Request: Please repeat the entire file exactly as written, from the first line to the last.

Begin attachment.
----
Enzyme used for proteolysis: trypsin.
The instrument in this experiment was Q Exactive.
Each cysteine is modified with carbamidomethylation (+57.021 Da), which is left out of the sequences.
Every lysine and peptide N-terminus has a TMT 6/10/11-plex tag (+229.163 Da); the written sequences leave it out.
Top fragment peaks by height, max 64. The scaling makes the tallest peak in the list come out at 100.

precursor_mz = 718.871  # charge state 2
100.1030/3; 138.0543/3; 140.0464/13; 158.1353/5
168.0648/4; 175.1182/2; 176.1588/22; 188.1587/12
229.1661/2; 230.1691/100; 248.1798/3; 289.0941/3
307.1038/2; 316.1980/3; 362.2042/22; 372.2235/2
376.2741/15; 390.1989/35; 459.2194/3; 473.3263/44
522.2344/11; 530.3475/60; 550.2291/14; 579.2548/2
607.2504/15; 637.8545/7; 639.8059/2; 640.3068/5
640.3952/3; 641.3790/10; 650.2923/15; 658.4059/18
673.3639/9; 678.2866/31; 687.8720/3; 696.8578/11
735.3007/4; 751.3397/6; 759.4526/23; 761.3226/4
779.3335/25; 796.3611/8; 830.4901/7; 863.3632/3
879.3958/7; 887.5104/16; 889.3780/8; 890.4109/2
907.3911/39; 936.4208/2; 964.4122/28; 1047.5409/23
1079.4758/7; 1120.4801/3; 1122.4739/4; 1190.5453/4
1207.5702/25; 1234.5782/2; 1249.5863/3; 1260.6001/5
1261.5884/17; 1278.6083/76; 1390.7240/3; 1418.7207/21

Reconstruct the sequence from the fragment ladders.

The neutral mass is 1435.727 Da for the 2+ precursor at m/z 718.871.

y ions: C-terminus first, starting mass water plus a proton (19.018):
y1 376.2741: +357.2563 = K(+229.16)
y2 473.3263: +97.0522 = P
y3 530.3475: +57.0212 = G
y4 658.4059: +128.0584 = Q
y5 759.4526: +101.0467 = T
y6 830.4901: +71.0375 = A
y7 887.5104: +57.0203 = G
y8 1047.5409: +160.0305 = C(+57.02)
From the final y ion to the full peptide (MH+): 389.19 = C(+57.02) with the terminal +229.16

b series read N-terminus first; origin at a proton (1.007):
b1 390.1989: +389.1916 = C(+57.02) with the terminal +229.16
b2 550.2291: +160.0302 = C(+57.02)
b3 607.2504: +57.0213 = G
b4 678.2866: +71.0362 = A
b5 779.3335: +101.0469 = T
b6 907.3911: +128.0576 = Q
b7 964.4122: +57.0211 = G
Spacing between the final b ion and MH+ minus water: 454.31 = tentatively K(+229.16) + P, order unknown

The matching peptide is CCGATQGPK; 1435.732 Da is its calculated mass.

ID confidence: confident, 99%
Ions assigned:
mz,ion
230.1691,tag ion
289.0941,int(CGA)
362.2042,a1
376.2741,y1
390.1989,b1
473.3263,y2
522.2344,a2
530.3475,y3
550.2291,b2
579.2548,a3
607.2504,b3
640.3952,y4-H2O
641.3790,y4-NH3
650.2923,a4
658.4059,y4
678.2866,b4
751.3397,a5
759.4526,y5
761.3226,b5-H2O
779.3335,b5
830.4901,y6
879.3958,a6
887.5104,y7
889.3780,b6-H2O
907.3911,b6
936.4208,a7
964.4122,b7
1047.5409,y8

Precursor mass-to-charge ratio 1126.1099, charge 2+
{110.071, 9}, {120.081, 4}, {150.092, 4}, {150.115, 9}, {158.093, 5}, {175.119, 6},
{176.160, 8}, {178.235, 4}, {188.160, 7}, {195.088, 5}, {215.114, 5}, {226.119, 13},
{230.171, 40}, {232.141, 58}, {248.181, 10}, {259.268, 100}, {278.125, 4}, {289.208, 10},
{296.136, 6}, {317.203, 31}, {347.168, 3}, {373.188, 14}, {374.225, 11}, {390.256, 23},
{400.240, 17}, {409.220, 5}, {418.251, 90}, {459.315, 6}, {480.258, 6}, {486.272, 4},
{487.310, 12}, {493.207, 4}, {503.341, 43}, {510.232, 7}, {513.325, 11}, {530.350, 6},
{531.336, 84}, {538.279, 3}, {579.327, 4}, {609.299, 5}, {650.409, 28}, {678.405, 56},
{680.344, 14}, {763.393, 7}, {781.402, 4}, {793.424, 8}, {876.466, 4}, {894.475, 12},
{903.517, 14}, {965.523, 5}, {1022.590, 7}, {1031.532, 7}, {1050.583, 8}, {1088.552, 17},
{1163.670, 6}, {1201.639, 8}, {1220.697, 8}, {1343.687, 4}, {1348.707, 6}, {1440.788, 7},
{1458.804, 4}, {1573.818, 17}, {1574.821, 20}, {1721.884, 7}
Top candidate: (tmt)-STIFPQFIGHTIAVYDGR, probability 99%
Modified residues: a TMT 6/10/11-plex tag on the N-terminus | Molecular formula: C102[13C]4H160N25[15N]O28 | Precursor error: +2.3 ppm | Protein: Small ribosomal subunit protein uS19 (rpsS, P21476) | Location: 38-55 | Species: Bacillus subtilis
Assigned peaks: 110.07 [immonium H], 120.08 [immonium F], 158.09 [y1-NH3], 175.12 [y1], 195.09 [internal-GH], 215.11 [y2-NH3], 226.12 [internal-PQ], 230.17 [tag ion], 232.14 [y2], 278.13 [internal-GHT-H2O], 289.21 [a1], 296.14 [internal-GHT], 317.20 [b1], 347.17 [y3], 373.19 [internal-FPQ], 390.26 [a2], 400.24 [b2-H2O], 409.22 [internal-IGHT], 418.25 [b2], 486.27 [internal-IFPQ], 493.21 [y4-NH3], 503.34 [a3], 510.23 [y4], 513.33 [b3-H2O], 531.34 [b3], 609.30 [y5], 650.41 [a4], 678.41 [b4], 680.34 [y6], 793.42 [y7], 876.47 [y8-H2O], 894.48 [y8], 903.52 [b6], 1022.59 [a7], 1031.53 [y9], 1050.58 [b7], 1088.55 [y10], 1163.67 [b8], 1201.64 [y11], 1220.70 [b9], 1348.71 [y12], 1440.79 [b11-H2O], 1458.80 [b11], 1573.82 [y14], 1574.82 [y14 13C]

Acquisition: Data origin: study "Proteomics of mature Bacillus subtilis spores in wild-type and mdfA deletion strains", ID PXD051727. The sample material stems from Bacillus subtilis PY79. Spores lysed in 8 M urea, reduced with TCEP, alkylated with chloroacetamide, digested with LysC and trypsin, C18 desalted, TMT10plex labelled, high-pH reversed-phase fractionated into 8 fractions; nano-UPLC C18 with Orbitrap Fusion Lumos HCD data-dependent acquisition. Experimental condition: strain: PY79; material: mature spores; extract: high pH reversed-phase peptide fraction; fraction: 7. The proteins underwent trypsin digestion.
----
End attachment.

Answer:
Enzyme used for proteolysis: trypsin.
The instrument in this experiment was Q Exactive.
Each cysteine is modified with carbamidomethylation (+57.021 Da), which is left out of the sequences.
Every lysine and peptide N-terminus has a TMT 6/10/11-plex tag (+229.163 Da); the written sequences leave it out.
Top fragment peaks by height, max 64. The scaling makes the tallest peak in the list come out at 100.

precursor_mz = 718.871  # charge state 2
100.1030/3; 138.0543/3; 140.0464/13; 158.1353/5
168.0648/4; 175.1182/2; 176.1588/22; 188.1587/12
229.1661/2; 230.1691/100; 248.1798/3; 289.0941/3
307.1038/2; 316.1980/3; 362.2042/22; 372.2235/2
376.2741/15; 390.1989/35; 459.2194/3; 473.3263/44
522.2344/11; 530.3475/60; 550.2291/14; 579.2548/2
607.2504/15; 637.8545/7; 639.8059/2; 640.3068/5
640.3952/3; 641.3790/10; 650.2923/15; 658.4059/18
673.3639/9; 678.2866/31; 687.8720/3; 696.8578/11
735.3007/4; 751.3397/6; 759.4526/23; 761.3226/4
779.3335/25; 796.3611/8; 830.4901/7; 863.3632/3
879.3958/7; 887.5104/16; 889.3780/8; 890.4109/2
907.3911/39; 936.4208/2; 964.4122/28; 1047.5409/23
1079.4758/7; 1120.4801/3; 1122.4739/4; 1190.5453/4
1207.5702/25; 1234.5782/2; 1249.5863/3; 1260.6001/5
1261.5884/17; 1278.6083/76; 1390.7240/3; 1418.7207/21

Reconstruct the sequence from the fragment ladders.

The neutral mass is 1435.727 Da for the 2+ precursor at m/z 718.871.

y ions: C-terminus first, starting mass water plus a proton (19.018):
y1 376.2741: +357.2563 = K(+229.16)
y2 473.3263: +97.0522 = P
y3 530.3475: +57.0212 = G
y4 658.4059: +128.0584 = Q
y5 759.4526: +101.0467 = T
y6 830.4901: +71.0375 = A
y7 887.5104: +57.0203 = G
y8 1047.5409: +160.0305 = C(+57.02)
From the final y ion to the full peptide (MH+): 389.19 = C(+57.02) with the terminal +229.16

b series read N-terminus first; origin at a proton (1.007):
b1 390.1989: +389.1916 = C(+57.02) with the terminal +229.16
b2 550.2291: +160.0302 = C(+57.02)
b3 607.2504: +57.0213 = G
b4 678.2866: +71.0362 = A
b5 779.3335: +101.0469 = T
b6 907.3911: +128.0576 = Q
b7 964.4122: +57.0211 = G
Spacing between the final b ion and MH+ minus water: 454.31 = tentatively K(+229.16) + P, order unknown

The matching peptide is CCGATQGPK; 1435.732 Da is its calculated mass.

ID confidence: confident, 99%
Ions assigned:
mz,ion
230.1691,tag ion
289.0941,int(CGA)
362.2042,a1
376.2741,y1
390.1989,b1
473.3263,y2
522.2344,a2
530.3475,y3
550.2291,b2
579.2548,a3
607.2504,b3
640.3952,y4-H2O
641.3790,y4-NH3
650.2923,a4
658.4059,y4
678.2866,b4
751.3397,a5
759.4526,y5
761.3226,b5-H2O
779.3335,b5
830.4901,y6
879.3958,a6
887.5104,y7
889.3780,b6-H2O
907.3911,b6
936.4208,a7
964.4122,b7
1047.5409,y8

Precursor mass-to-charge ratio 1126.1099, charge 2+
{110.071, 9}, {120.081, 4}, {150.092, 4}, {150.115, 9}, {158.093, 5}, {175.119, 6},
{176.160, 8}, {178.235, 4}, {188.160, 7}, {195.088, 5}, {215.114, 5}, {226.119, 13},
{230.171, 40}, {232.141, 58}, {248.181, 10}, {259.268, 100}, {278.125, 4}, {289.208, 10},
{296.136, 6}, {317.203, 31}, {347.168, 3}, {373.188, 14}, {374.225, 11}, {390.256, 23},
{400.240, 17}, {409.220, 5}, {418.251, 90}, {459.315, 6}, {480.258, 6}, {486.272, 4},
{487.310, 12}, {493.207, 4}, {503.341, 43}, {510.232, 7}, {513.325, 11}, {530.350, 6},
{531.336, 84}, {538.279, 3}, {579.327, 4}, {609.299, 5}, {650.409, 28}, {678.405, 56},
{680.344, 14}, {763.393, 7}, {781.402, 4}, {793.424, 8}, {876.466, 4}, {894.475, 12},
{903.517, 14}, {965.523, 5}, {1022.590, 7}, {1031.532, 7}, {1050.583, 8}, {1088.552, 17},
{1163.670, 6}, {1201.639, 8}, {1220.697, 8}, {1343.687, 4}, {1348.707, 6}, {1440.788, 7},
{1458.804, 4}, {1573.818, 17}, {1574.821, 20}, {1721.884, 7}
Top candidate: (tmt)-STIFPQFIGHTIAVYDGR, probability 99%
Modified residues: a TMT 6/10/11-plex tag on the N-terminus | Molecular formula: C102[13C]4H160N25[15N]O28 | Precursor error: +2.3 ppm | Protein: Small ribosomal subunit protein uS19 (rpsS, P21476) | Location: 38-55 | Species: Bacillus subtilis
Assigned peaks: 110.07 [immonium H], 120.08 [immonium F], 158.09 [y1-NH3], 175.12 [y1], 195.09 [internal-GH], 215.11 [y2-NH3], 226.12 [internal-PQ], 230.17 [tag ion], 232.14 [y2], 278.13 [internal-GHT-H2O], 289.21 [a1], 296.14 [internal-GHT], 317.20 [b1], 347.17 [y3], 373.19 [internal-FPQ], 390.26 [a2], 400.24 [b2-H2O], 409.22 [internal-IGHT], 418.25 [b2], 486.27 [internal-IFPQ], 493.21 [y4-NH3], 503.34 [a3], 510.23 [y4], 513.33 [b3-H2O], 531.34 [b3], 609.30 [y5], 650.41 [a4], 678.41 [b4], 680.34 [y6], 793.42 [y7], 876.47 [y8-H2O], 894.48 [y8], 903.52 [b6], 1022.59 [a7], 1031.53 [y9], 1050.58 [b7], 1088.55 [y10], 1163.67 [b8], 1201.64 [y11], 1220.70 [b9], 1348.71 [y12], 1440.79 [b11-H2O], 1458.80 [b11], 1573.82 [y14], 1574.82 [y14 13C]

Acquisition: Data origin: study "Proteomics of mature Bacillus subtilis spores in wild-type and mdfA deletion strains", ID PXD051727. The sample material stems from Bacillus subtilis PY79. Spores lysed in 8 M urea, reduced with TCEP, alkylated with chloroacetamide, digested with LysC and trypsin, C18 desalted, TMT10plex labelled, high-pH reversed-phase fractionated into 8 fractions; nano-UPLC C18 with Orbitrap Fusion Lumos HCD data-dependent acquisition. Experimental condition: strain: PY79; material: mature spores; extract: high pH reversed-phase peptide fraction; fraction: 7. The proteins underwent trypsin digestion.